I was throwing together a casserole for dinner the other night and half listening to the national news when a segment caught my attention. It was towards the end of the broadcast, near the “feel-good” portion of the news – the part that is supposed to leave you feeling more optimistic about the state of the world. A regional anchor was describing a revolutionary new program designed to bolster the mental health and self-esteem of our nation’s youth. The groundbreaking new idea? Take youth outside and let them experience nature.
I honestly didn’t know whether to cheer or cry. For years, those of us who are passionate about nature have been campaigning for everyone from infants to seniors to spend more time in nature. Because of a pandemic, the truth that nature is healing, especially for our children, is finally taking hold. I guess it’s true that every cloud has a silver lining.
In case you missed yesterday’s nature piece, here is a reprint of an article on the same topic that we ran in October of 2017.
Those of us of a certain age probably remember long summer days with a degree of fondness. Those were the days we were outdoors from the early morning until we were called home for family dinner time. They were days spent riding bicycles, exploring the surroundings and sometimes just lying in the grass staring up at the clouds in the sky.
American children are spending less and less time in daily outdoor play.
Unfortunately, it appears that long days spent outside are no longer the norm for American youth. According to a National Parks and Recreation research study, outdoor time has dropped dramatically with American youth spending about five to seven minutes per day in “spontaneous outdoor play.” Instead, children are spending an average of seven and a half hours per day on screens. That’s 52 and a half hours a week on screen related activities!
American youth are spending countless hours staring at screens.
The results of this sedentary lifestyle have had serious consequences for the 74 million youth of our nation. Latest numbers indicate that nearly 31% of our children ages 10 to 17 are either overweight or obese, putting them at a serious health risk both now and later in life. Overweight children may develop what used to be the adult diseases of Type2 diabetes, heart disease, asthma and sleep apnea. Although many of the conditions can be reversed by losing excess weight, obese children often become obese adults and carry the illnesses with them. A 2007 study even warns that the life span of today’s youth may be three to five years shorter than that of their parents due to an inactive lifestyle.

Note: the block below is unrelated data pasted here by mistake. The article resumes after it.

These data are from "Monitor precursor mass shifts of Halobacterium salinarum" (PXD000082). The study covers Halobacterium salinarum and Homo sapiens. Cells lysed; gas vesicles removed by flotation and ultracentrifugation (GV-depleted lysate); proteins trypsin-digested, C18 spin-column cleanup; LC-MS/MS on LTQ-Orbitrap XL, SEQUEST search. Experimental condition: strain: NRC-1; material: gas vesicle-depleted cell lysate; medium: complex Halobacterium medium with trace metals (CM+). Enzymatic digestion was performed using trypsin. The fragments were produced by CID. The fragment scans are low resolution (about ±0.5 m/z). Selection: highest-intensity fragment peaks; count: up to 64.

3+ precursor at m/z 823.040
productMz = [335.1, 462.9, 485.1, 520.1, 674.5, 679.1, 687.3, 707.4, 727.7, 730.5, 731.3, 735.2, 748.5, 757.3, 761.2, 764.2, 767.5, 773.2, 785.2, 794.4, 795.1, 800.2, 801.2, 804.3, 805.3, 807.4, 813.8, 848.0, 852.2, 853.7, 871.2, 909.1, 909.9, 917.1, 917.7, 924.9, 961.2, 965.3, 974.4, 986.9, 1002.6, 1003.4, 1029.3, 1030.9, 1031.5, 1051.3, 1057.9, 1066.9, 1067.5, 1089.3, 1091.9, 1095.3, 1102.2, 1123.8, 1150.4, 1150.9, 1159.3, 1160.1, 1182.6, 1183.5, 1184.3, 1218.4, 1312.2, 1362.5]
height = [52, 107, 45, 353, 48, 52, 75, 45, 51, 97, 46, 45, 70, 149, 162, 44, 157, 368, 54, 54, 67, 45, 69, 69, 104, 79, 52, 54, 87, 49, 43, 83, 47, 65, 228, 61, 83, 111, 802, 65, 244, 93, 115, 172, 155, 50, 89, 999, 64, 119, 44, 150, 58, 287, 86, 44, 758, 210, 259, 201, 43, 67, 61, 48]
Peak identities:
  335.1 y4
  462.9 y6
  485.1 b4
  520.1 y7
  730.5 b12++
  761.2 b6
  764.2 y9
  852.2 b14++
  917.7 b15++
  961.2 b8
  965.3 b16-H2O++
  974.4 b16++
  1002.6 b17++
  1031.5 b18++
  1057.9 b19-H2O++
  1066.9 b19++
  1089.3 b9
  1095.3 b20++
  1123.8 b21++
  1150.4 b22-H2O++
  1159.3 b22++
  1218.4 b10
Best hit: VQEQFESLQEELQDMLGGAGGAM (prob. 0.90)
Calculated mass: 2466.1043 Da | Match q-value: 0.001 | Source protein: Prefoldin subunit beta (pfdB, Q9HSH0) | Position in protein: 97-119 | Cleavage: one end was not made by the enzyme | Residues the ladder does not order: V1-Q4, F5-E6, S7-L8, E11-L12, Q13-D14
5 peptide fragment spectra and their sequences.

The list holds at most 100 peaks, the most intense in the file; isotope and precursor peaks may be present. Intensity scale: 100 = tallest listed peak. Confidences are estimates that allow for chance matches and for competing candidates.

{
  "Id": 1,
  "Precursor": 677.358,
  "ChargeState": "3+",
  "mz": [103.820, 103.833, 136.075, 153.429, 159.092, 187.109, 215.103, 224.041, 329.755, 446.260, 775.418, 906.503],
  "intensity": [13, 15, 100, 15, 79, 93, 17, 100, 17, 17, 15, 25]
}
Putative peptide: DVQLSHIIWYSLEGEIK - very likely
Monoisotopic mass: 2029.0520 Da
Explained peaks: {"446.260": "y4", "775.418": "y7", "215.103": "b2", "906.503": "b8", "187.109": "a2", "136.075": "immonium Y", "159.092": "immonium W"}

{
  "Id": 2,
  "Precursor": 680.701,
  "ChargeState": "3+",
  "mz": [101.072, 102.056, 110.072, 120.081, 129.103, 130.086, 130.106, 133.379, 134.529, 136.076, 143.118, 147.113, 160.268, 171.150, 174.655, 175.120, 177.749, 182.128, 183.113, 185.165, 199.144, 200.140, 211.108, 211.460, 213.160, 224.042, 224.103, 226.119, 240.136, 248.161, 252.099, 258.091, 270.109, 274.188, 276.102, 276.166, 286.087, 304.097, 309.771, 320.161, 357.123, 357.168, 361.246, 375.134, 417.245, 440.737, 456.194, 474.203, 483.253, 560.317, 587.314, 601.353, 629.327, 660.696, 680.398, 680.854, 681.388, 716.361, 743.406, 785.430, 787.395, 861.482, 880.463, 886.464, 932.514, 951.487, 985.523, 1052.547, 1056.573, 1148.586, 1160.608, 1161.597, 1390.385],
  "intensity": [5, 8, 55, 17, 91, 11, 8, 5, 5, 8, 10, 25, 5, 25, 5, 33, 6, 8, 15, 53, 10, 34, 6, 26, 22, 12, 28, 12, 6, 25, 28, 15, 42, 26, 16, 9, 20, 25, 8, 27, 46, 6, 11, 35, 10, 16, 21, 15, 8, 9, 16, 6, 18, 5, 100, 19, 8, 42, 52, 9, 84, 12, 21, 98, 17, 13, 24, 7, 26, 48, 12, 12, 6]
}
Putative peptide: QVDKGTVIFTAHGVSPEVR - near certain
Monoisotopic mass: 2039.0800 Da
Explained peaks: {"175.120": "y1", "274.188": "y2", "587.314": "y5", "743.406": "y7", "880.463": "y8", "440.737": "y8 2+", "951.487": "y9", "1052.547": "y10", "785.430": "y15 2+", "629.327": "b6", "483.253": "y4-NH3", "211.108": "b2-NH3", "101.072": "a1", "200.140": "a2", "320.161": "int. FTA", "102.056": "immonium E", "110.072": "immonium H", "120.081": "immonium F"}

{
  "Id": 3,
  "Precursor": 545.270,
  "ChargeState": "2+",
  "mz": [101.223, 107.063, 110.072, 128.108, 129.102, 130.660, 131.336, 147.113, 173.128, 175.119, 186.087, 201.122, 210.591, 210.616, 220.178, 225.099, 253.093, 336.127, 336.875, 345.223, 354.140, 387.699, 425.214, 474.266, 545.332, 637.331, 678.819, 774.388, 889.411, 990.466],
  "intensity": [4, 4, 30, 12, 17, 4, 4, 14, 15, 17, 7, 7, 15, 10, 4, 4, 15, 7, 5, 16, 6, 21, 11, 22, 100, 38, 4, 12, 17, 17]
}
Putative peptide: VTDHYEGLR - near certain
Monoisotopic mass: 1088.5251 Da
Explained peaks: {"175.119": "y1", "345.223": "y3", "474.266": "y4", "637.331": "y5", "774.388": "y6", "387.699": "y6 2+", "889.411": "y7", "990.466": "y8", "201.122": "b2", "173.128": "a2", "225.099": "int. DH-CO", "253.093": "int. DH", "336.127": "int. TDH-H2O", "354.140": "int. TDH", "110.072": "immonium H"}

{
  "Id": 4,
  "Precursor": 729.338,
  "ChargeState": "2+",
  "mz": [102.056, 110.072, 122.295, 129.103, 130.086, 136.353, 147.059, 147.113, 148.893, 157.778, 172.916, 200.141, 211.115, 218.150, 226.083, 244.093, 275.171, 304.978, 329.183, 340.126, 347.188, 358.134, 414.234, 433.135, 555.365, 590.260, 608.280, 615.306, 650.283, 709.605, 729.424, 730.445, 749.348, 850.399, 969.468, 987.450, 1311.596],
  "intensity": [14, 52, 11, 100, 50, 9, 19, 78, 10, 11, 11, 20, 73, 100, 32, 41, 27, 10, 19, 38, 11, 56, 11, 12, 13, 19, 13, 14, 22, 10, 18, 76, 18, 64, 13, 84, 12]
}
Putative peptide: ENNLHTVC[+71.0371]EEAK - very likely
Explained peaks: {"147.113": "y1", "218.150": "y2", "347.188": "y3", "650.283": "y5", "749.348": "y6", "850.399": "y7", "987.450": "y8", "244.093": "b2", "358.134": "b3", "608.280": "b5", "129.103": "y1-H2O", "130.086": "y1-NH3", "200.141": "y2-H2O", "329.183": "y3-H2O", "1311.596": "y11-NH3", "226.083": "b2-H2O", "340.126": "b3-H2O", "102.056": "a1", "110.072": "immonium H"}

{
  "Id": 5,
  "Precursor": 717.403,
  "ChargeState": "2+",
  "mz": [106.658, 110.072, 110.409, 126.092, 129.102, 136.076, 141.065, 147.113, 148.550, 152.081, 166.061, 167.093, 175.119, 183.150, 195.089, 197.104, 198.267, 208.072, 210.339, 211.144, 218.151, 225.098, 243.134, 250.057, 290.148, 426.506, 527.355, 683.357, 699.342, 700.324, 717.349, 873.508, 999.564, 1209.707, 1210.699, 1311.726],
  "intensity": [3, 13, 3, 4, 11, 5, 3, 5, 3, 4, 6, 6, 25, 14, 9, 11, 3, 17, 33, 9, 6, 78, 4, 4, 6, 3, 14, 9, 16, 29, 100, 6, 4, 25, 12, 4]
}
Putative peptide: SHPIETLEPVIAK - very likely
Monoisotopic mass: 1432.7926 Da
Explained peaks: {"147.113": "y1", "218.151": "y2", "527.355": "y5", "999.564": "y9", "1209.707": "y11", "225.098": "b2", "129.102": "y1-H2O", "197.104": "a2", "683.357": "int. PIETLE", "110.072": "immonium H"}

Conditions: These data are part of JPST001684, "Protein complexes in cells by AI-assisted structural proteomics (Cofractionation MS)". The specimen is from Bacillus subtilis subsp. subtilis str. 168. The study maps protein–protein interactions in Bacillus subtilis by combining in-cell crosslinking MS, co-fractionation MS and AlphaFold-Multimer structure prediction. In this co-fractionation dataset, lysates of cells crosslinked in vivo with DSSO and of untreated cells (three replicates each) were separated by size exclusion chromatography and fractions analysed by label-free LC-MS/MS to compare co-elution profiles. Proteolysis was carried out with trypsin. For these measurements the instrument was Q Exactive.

Over 31% of American children are overweight or obese.
Obese children frequently become the target of bullying or become social outcasts resulting in emotional scars that be overwhelming. A report by the CDC indicated that 26% of overweight girls and 30% of overweight boys are bullied on a daily basis at school. The National Institute of Health concluded that overweight youth, particularly girls,” have a higher prevalence of school difficulties and mental health problems, including poor academic performance and self-esteem, anxiety, depressive disorders, and a greater number of reported suicide attempts.”
By spending time in nature, young people benefit in countless ways. The most obvious outcome of spending time in active outdoor play is achieving and maintaining a healthy weight which in turn helps boost overall health in the present and increases the likelihood of good health later.
There are also some additional, less well-known benefits for children who spend time in nature. Spending time outdoors raises levels of Vitamin D, resulting in stronger bones and teeth plus increased resistance to some diseases such as certain types of cancers and diabetes. Children who spend time playing in the dirt are exposed to healthy bacteria, parasites and viruses that help boost their immune systems and perhaps reduce the risk of allergies and asthma.
Absorbing Vitamin D through outdoor play can help make bones and teeth stronger.
Better eyesight in children is tied to time spent outdoors. The number of American children who are diagnosed with myopia has risen sharply in the last fifty years. Nine percent of children ages 3 to 17 are nearsighted. Although there is definitely a genetic factor involved, a recent research study by The Keck Medical Center at the University of Southern California connects the increase in part to the hours of daily screen time common in the lives of our young people. While myopia is correctable with eyeglasses, severe myopia can lead to retinal detachment, macular degeneration and cataracts, which in turn can lead to blindness.
Risk taking is part of outdoor play.
According to a Position Statement published in the International Journal of Environmental Research and Public Health, children who spend unstructured play time outdoors tend to develop a sense of self-regulation and resilience that isn’t always present in children who spend time indoors. Experts feel that unstructured outdoor play, especially in a “natural outdoor environment,” allows children to not only take more risks, but also to learn to assess and manage those risks. One finding suggests that children who learn to manage risks as children are more likely to avoid substance abuse later.
Giving children the gift of nature.
Finally, and perhaps most importantly, children who develop a love for the outdoors become adults who love their natural environment, who understand its value to society and who will work to promote it and protect it for future generations. I can’t think of a better, more important gift to give our children than the gift of being in nature.